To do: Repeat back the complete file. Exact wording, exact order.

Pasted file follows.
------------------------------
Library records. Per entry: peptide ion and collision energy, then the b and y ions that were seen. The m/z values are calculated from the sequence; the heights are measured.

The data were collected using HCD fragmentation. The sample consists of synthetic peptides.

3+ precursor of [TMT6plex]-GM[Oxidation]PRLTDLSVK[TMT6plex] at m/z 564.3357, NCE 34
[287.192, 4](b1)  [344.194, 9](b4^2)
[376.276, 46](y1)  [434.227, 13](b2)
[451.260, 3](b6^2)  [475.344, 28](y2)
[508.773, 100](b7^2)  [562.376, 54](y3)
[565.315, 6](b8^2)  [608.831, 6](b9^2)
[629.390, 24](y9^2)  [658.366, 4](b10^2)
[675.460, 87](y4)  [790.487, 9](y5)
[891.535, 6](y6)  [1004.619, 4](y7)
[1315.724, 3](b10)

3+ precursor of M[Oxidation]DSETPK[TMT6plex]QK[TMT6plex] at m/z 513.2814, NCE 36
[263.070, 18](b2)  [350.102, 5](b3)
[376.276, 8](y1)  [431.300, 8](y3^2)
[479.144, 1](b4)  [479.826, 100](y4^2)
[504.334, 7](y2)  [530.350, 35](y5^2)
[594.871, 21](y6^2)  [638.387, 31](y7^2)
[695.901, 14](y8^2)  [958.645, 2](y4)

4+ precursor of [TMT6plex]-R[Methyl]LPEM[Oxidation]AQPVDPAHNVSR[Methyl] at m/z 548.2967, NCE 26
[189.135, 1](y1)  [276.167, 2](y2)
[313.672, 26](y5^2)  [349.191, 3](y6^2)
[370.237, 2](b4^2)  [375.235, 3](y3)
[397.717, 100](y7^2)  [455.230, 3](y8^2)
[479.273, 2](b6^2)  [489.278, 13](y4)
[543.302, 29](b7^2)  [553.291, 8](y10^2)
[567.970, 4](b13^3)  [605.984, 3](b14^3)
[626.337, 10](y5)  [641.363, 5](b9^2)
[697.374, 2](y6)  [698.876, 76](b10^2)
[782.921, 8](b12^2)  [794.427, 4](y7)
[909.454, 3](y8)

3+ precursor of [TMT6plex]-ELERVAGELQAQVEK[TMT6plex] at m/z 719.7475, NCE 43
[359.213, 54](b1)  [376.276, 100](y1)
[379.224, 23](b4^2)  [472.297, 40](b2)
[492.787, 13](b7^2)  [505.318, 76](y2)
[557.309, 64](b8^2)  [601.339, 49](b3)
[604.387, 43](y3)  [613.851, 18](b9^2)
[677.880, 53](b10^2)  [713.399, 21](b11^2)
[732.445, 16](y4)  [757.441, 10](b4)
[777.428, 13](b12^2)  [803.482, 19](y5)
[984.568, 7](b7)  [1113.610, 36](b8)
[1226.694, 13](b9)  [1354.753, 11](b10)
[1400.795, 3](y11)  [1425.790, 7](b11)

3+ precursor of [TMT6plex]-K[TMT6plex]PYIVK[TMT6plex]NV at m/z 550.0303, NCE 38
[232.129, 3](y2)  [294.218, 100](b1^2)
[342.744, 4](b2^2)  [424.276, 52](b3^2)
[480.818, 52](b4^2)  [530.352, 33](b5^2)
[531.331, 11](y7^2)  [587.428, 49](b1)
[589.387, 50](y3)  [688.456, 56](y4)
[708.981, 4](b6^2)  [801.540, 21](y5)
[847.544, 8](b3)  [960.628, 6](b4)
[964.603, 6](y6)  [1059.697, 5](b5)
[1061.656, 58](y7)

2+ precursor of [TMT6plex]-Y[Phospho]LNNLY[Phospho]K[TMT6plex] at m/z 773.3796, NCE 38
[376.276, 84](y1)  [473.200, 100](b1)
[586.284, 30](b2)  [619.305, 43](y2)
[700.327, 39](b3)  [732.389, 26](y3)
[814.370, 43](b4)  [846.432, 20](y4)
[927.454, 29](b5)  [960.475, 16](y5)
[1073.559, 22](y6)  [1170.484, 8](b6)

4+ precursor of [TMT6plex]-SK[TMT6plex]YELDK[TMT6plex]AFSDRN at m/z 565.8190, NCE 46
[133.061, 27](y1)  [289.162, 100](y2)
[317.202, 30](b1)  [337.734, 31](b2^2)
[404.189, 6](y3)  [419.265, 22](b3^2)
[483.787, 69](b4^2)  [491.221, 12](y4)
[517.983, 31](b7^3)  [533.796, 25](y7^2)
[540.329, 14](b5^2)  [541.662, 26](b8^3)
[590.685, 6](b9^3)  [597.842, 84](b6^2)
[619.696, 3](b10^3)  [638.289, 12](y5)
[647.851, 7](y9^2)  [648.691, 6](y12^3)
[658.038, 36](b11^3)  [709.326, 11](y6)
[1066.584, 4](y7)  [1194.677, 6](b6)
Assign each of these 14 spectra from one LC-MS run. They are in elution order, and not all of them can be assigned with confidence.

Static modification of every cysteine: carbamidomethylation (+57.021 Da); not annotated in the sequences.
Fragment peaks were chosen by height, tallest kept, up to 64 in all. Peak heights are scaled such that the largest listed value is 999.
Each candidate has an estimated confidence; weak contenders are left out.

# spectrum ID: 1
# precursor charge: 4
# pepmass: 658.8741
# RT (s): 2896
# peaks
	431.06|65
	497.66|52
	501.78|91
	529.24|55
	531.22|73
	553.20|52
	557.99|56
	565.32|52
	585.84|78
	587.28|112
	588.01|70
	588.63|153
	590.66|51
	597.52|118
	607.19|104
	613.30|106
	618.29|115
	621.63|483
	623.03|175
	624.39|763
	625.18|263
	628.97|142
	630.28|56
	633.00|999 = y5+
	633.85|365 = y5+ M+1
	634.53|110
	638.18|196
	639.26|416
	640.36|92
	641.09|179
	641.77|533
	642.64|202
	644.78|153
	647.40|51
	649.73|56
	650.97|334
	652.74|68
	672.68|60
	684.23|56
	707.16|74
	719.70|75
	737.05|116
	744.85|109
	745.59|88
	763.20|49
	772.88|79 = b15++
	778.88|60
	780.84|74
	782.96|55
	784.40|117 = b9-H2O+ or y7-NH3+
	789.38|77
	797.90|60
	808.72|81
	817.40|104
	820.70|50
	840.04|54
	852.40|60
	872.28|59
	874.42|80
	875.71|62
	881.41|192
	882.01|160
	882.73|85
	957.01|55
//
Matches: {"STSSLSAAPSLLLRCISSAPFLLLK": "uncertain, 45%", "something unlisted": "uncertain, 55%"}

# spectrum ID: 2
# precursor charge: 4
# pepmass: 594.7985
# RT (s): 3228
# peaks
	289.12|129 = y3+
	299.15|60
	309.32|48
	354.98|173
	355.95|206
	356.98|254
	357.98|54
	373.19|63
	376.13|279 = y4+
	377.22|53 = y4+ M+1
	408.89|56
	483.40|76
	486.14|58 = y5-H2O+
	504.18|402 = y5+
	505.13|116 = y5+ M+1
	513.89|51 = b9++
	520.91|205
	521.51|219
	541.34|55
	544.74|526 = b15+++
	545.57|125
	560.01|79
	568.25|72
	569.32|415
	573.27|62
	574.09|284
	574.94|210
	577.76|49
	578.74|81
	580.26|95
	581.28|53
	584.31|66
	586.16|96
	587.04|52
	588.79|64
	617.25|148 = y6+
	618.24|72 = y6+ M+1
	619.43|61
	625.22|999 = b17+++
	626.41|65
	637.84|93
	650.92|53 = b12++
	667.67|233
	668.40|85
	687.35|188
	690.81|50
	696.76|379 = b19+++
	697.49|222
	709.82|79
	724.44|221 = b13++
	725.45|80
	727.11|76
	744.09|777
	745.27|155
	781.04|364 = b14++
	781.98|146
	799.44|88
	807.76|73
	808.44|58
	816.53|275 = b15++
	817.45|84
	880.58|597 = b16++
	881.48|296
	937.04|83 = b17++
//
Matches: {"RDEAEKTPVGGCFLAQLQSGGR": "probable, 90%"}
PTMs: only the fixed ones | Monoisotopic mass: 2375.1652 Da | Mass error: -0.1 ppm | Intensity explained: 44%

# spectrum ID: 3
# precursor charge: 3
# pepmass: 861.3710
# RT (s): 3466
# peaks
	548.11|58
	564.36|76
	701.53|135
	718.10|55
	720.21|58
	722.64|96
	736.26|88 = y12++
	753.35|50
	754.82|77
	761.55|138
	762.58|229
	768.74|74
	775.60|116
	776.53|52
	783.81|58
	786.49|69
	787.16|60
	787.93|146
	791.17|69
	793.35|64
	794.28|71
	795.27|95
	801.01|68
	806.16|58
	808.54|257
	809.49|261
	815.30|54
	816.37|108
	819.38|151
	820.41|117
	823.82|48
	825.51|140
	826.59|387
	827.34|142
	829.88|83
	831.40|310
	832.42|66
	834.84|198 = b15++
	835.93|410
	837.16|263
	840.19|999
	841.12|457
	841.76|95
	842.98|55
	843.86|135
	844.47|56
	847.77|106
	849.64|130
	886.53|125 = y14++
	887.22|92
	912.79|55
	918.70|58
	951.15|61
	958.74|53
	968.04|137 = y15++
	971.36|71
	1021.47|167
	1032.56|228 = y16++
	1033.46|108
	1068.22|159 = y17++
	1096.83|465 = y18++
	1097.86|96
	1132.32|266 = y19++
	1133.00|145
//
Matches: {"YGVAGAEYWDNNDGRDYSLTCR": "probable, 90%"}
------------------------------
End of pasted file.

Library records. Per entry: peptide ion and collision energy, then the b and y ions that were seen. The m/z values are calculated from the sequence; the heights are measured.

The data were collected using HCD fragmentation. The sample consists of synthetic peptides.

3+ precursor of [TMT6plex]-GM[Oxidation]PRLTDLSVK[TMT6plex] at m/z 564.3357, NCE 34
[287.192, 4](b1)  [344.194, 9](b4^2)
[376.276, 46](y1)  [434.227, 13](b2)
[451.260, 3](b6^2)  [475.344, 28](y2)
[508.773, 100](b7^2)  [562.376, 54](y3)
[565.315, 6](b8^2)  [608.831, 6](b9^2)
[629.390, 24](y9^2)  [658.366, 4](b10^2)
[675.460, 87](y4)  [790.487, 9](y5)
[891.535, 6](y6)  [1004.619, 4](y7)
[1315.724, 3](b10)

3+ precursor of M[Oxidation]DSETPK[TMT6plex]QK[TMT6plex] at m/z 513.2814, NCE 36
[263.070, 18](b2)  [350.102, 5](b3)
[376.276, 8](y1)  [431.300, 8](y3^2)
[479.144, 1](b4)  [479.826, 100](y4^2)
[504.334, 7](y2)  [530.350, 35](y5^2)
[594.871, 21](y6^2)  [638.387, 31](y7^2)
[695.901, 14](y8^2)  [958.645, 2](y4)

4+ precursor of [TMT6plex]-R[Methyl]LPEM[Oxidation]AQPVDPAHNVSR[Methyl] at m/z 548.2967, NCE 26
[189.135, 1](y1)  [276.167, 2](y2)
[313.672, 26](y5^2)  [349.191, 3](y6^2)
[370.237, 2](b4^2)  [375.235, 3](y3)
[397.717, 100](y7^2)  [455.230, 3](y8^2)
[479.273, 2](b6^2)  [489.278, 13](y4)
[543.302, 29](b7^2)  [553.291, 8](y10^2)
[567.970, 4](b13^3)  [605.984, 3](b14^3)
[626.337, 10](y5)  [641.363, 5](b9^2)
[697.374, 2](y6)  [698.876, 76](b10^2)
[782.921, 8](b12^2)  [794.427, 4](y7)
[909.454, 3](y8)

3+ precursor of [TMT6plex]-ELERVAGELQAQVEK[TMT6plex] at m/z 719.7475, NCE 43
[359.213, 54](b1)  [376.276, 100](y1)
[379.224, 23](b4^2)  [472.297, 40](b2)
[492.787, 13](b7^2)  [505.318, 76](y2)
[557.309, 64](b8^2)  [601.339, 49](b3)
[604.387, 43](y3)  [613.851, 18](b9^2)
[677.880, 53](b10^2)  [713.399, 21](b11^2)
[732.445, 16](y4)  [757.441, 10](b4)
[777.428, 13](b12^2)  [803.482, 19](y5)
[984.568, 7](b7)  [1113.610, 36](b8)
[1226.694, 13](b9)  [1354.753, 11](b10)
[1400.795, 3](y11)  [1425.790, 7](b11)

3+ precursor of [TMT6plex]-K[TMT6plex]PYIVK[TMT6plex]NV at m/z 550.0303, NCE 38
[232.129, 3](y2)  [294.218, 100](b1^2)
[342.744, 4](b2^2)  [424.276, 52](b3^2)
[480.818, 52](b4^2)  [530.352, 33](b5^2)
[531.331, 11](y7^2)  [587.428, 49](b1)
[589.387, 50](y3)  [688.456, 56](y4)
[708.981, 4](b6^2)  [801.540, 21](y5)
[847.544, 8](b3)  [960.628, 6](b4)
[964.603, 6](y6)  [1059.697, 5](b5)
[1061.656, 58](y7)

2+ precursor of [TMT6plex]-Y[Phospho]LNNLY[Phospho]K[TMT6plex] at m/z 773.3796, NCE 38
[376.276, 84](y1)  [473.200, 100](b1)
[586.284, 30](b2)  [619.305, 43](y2)
[700.327, 39](b3)  [732.389, 26](y3)
[814.370, 43](b4)  [846.432, 20](y4)
[927.454, 29](b5)  [960.475, 16](y5)
[1073.559, 22](y6)  [1170.484, 8](b6)

4+ precursor of [TMT6plex]-SK[TMT6plex]YELDK[TMT6plex]AFSDRN at m/z 565.8190, NCE 46
[133.061, 27](y1)  [289.162, 100](y2)
[317.202, 30](b1)  [337.734, 31](b2^2)
[404.189, 6](y3)  [419.265, 22](b3^2)
[483.787, 69](b4^2)  [491.221, 12](y4)
[517.983, 31](b7^3)  [533.796, 25](y7^2)
[540.329, 14](b5^2)  [541.662, 26](b8^3)
[590.685, 6](b9^3)  [597.842, 84](b6^2)
[619.696, 3](b10^3)  [638.289, 12](y5)
[647.851, 7](y9^2)  [648.691, 6](y12^3)
[658.038, 36](b11^3)  [709.326, 11](y6)
[1066.584, 4](y7)  [1194.677, 6](b6)
Assign each of these 14 spectra from one LC-MS run. They are in elution order, and not all of them can be assigned with confidence.

Static modification of every cysteine: carbamidomethylation (+57.021 Da); not annotated in the sequences.
Fragment peaks were chosen by height, tallest kept, up to 64 in all. Peak heights are scaled such that the largest listed value is 999.
Each candidate has an estimated confidence; weak contenders are left out.

# spectrum ID: 1
# precursor charge: 4
# pepmass: 658.8741
# RT (s): 2896
# peaks
	431.06|65
	497.66|52
	501.78|91
	529.24|55
	531.22|73
	553.20|52
	557.99|56
	565.32|52
	585.84|78
	587.28|112
	588.01|70
	588.63|153
	590.66|51
	597.52|118
	607.19|104
	613.30|106
	618.29|115
	621.63|483
	623.03|175
	624.39|763
	625.18|263
	628.97|142
	630.28|56
	633.00|999 = y5+
	633.85|365 = y5+ M+1
	634.53|110
	638.18|196
	639.26|416
	640.36|92
	641.09|179
	641.77|533
	642.64|202
	644.78|153
	647.40|51
	649.73|56
	650.97|334
	652.74|68
	672.68|60
	684.23|56
	707.16|74
	719.70|75
	737.05|116
	744.85|109
	745.59|88
	763.20|49
	772.88|79 = b15++
	778.88|60
	780.84|74
	782.96|55
	784.40|117 = b9-H2O+ or y7-NH3+
	789.38|77
	797.90|60
	808.72|81
	817.40|104
	820.70|50
	840.04|54
	852.40|60
	872.28|59
	874.42|80
	875.71|62
	881.41|192
	882.01|160
	882.73|85
	957.01|55
//
Matches: {"STSSLSAAPSLLLRCISSAPFLLLK": "uncertain, 45%", "something unlisted": "uncertain, 55%"}

# spectrum ID: 2
# precursor charge: 4
# pepmass: 594.7985
# RT (s): 3228
# peaks
	289.12|129 = y3+
	299.15|60
	309.32|48
	354.98|173
	355.95|206
	356.98|254
	357.98|54
	373.19|63
	376.13|279 = y4+
	377.22|53 = y4+ M+1
	408.89|56
	483.40|76
	486.14|58 = y5-H2O+
	504.18|402 = y5+
	505.13|116 = y5+ M+1
	513.89|51 = b9++
	520.91|205
	521.51|219
	541.34|55
	544.74|526 = b15+++
	545.57|125
	560.01|79
	568.25|72
	569.32|415
	573.27|62
	574.09|284
	574.94|210
	577.76|49
	578.74|81
	580.26|95
	581.28|53
	584.31|66
	586.16|96
	587.04|52
	588.79|64
	617.25|148 = y6+
	618.24|72 = y6+ M+1
	619.43|61
	625.22|999 = b17+++
	626.41|65
	637.84|93
	650.92|53 = b12++
	667.67|233
	668.40|85
	687.35|188
	690.81|50
	696.76|379 = b19+++
	697.49|222
	709.82|79
	724.44|221 = b13++
	725.45|80
	727.11|76
	744.09|777
	745.27|155
	781.04|364 = b14++
	781.98|146
	799.44|88
	807.76|73
	808.44|58
	816.53|275 = b15++
	817.45|84
	880.58|597 = b16++
	881.48|296
	937.04|83 = b17++
//
Matches: {"RDEAEKTPVGGCFLAQLQSGGR": "probable, 90%"}
PTMs: only the fixed ones | Monoisotopic mass: 2375.1652 Da | Mass error: -0.1 ppm | Intensity explained: 44%

# spectrum ID: 3
# precursor charge: 3
# pepmass: 861.3710
# RT (s): 3466
# peaks
	548.11|58
	564.36|76
	701.53|135
	718.10|55
	720.21|58
	722.64|96
	736.26|88 = y12++
	753.35|50
	754.82|77
	761.55|138
	762.58|229
	768.74|74
	775.60|116
	776.53|52
	783.81|58
	786.49|69
	787.16|60
	787.93|146
	791.17|69
	793.35|64
	794.28|71
	795.27|95
	801.01|68
	806.16|58
	808.54|257
	809.49|261
	815.30|54
	816.37|108
	819.38|151
	820.41|117
	823.82|48
	825.51|140
	826.59|387
	827.34|142
	829.88|83
	831.40|310
	832.42|66
	834.84|198 = b15++
	835.93|410
	837.16|263
	840.19|999
	841.12|457
	841.76|95
	842.98|55
	843.86|135
	844.47|56
	847.77|106
	849.64|130
	886.53|125 = y14++
	887.22|92
	912.79|55
	918.70|58
	951.15|61
	958.74|53
	968.04|137 = y15++
	971.36|71
	1021.47|167
	1032.56|228 = y16++
	1033.46|108
	1068.22|159 = y17++
	1096.83|465 = y18++
	1097.86|96
	1132.32|266 = y19++
	1133.00|145
//
Matches: {"YGVAGAEYWDNNDGRDYSLTCR": "probable, 90%"}